Image by Rhys Holman and Mira Bohannan Kumar

“No One Was Told:” On the Temporary Closing of the Gender-Neutral Bathroom

February 13, 2019

Going to the bathroom. It’s something everyone needs to do, and it can be agreed upon that one should not be forced to withhold going to the bathroom. Yet on Friday, February 1, I went to use the gender-neutral bathroom, the only bathroom in this school that I feel okay going into, the bathroom in which I feel like I have the lowest chance of being judged–simply, the only restroom I feel safe using–and I found it locked. So, a mild panic started building. I checked again on Monday the fourth. Still locked. After that I went to GLOW, the club which I lead, and I found my sponsor Monsieur Balcaen on the phone. I assumed it was just a normal phone call that teachers make, but when he hung up, he informed us that the gender-neutral restroom was locked due to something inappropriate that happened, and it would remain locked until they “get to the bottom of things.”

The entire group that uses the gender-neutral restroom went uninformed.

No one was told anything.

There wasn’t even a sign.

Now, I am not claiming overt discrimination. I am not claiming hatred. But what would you do if you went to use the restroom and it was locked? What if you were forced to go into a restroom you don’t feel comfortable in, and you had to keep your face lowered, hoping no one would notice you as an outsider? This all happened suddenly and you just need to pee. Furthermore, due to societal impacts, transgender and gender nonconforming people have higher risks of anxiety and depression. Unexplained incidents that suddenly revoke your right to pee in peace can cause anxiety and just the general feeling that you are not cared about in the community. In fact, according to the Human Rights Campaign, 40 percent of transgender youth are depressed.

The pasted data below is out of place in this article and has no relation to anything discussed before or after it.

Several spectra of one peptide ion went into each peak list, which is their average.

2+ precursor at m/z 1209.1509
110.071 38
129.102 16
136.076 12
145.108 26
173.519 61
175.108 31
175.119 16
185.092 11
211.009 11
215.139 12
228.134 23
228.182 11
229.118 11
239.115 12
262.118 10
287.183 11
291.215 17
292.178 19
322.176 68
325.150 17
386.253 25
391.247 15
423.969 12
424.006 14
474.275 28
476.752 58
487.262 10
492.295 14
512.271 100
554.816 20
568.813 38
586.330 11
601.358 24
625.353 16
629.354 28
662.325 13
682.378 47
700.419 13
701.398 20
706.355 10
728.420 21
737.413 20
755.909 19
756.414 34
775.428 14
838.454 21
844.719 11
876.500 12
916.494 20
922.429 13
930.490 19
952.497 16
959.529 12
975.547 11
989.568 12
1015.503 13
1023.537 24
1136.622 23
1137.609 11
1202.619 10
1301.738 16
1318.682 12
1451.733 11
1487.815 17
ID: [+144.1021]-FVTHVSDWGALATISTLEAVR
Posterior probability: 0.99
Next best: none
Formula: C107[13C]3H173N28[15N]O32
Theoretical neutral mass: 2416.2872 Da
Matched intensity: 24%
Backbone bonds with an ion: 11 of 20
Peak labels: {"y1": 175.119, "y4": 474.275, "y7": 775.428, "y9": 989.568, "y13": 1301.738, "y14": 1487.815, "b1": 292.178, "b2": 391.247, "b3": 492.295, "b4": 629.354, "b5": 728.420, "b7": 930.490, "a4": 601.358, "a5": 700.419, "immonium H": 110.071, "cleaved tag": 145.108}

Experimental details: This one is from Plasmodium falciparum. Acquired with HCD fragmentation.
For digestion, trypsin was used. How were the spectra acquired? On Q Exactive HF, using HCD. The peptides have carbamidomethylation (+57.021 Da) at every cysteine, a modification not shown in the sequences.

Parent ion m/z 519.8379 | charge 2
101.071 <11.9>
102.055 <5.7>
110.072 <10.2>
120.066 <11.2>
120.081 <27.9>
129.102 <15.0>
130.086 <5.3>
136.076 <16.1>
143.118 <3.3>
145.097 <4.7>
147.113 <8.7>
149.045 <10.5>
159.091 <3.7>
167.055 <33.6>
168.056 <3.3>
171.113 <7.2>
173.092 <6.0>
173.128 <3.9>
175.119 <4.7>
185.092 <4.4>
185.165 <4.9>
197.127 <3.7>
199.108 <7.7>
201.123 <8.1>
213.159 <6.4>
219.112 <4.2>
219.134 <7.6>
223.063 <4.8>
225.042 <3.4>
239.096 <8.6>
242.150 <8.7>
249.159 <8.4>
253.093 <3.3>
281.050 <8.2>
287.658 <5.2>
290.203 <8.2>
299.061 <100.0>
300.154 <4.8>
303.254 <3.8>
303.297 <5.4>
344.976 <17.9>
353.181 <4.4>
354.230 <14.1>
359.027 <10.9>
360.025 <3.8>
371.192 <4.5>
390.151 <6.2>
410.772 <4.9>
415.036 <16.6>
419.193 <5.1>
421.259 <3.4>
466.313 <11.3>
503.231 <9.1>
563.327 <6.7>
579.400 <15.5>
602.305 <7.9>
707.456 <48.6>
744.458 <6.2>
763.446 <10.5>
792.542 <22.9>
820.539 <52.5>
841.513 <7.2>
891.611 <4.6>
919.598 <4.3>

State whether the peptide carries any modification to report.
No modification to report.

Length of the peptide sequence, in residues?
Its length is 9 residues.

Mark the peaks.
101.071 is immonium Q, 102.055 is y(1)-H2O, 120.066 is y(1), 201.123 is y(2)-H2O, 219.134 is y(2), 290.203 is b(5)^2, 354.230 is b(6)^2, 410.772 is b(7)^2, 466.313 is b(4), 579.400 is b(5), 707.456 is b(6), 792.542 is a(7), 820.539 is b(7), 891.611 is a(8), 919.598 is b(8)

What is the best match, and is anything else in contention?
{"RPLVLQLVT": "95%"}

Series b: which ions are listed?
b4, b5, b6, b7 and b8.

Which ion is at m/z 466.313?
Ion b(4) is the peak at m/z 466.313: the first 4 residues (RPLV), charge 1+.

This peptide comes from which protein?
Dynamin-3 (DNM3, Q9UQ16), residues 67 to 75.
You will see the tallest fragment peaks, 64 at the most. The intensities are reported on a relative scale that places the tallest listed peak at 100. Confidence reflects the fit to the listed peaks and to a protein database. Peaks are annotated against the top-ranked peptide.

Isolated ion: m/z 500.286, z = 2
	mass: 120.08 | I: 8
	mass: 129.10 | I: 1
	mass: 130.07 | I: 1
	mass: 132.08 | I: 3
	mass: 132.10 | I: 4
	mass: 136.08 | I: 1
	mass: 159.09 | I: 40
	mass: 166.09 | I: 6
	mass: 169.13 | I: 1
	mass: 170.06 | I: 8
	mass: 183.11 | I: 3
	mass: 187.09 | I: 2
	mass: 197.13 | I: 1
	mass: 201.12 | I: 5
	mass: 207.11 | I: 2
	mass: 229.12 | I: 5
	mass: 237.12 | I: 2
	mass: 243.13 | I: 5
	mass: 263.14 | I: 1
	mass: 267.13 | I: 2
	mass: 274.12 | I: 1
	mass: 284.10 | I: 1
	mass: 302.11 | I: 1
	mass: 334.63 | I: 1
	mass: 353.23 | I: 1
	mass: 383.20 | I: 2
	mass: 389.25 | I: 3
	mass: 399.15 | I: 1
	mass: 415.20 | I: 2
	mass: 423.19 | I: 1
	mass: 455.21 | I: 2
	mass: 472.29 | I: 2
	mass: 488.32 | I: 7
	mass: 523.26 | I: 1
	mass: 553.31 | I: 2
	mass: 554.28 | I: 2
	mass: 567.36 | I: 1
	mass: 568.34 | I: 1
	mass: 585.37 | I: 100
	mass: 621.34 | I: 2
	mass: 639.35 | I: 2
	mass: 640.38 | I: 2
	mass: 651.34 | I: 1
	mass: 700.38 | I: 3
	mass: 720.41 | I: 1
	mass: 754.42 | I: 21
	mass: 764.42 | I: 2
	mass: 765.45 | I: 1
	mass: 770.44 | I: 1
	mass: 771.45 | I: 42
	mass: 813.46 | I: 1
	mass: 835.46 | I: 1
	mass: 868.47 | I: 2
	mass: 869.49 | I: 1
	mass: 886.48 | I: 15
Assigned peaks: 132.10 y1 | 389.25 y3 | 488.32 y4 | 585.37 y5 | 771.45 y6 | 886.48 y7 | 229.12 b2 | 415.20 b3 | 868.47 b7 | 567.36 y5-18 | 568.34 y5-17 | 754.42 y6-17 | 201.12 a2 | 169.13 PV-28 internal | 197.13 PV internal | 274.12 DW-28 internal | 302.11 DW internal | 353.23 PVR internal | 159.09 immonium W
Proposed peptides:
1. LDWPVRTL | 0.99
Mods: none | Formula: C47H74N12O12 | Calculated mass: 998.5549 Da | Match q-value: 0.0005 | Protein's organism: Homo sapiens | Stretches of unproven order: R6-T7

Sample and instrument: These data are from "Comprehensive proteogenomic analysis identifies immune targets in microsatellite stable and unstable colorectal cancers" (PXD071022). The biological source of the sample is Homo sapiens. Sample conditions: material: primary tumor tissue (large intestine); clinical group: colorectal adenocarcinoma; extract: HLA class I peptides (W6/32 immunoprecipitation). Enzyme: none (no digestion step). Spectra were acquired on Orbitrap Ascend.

We live in Iowa City, go to City High–both of these places that claim to be so great and inclusive, but are they really? Is all of the compassion just a facade for social standing that when one little thing happens allows people to take a step back in progress? After more than a year of fighting to just get the bathroom installed, people leapt at the chance to pedal backwards.

If you think that this is just a general school policy, ask yourself, would a “normal” restroom be locked if students misused the bathroom? If vaping is the issue, kids vape in class, so how about we shut down classes until they stop using the classrooms to vape? Do you genuinely think that closing the restroom is going to stop the behavior you dislike? Just because we have a club, does that make you think we are treated equally?

After three full school days, the bathroom has been unlocked. But how do we know that this won’t happen again? How do we know that at any given moment we won’t have a place we feel safe to go to the bathroom?

The locking of the gender-neutral restroom removed the only bathroom many trans and gender nonconforming students felt remotely comfortable using.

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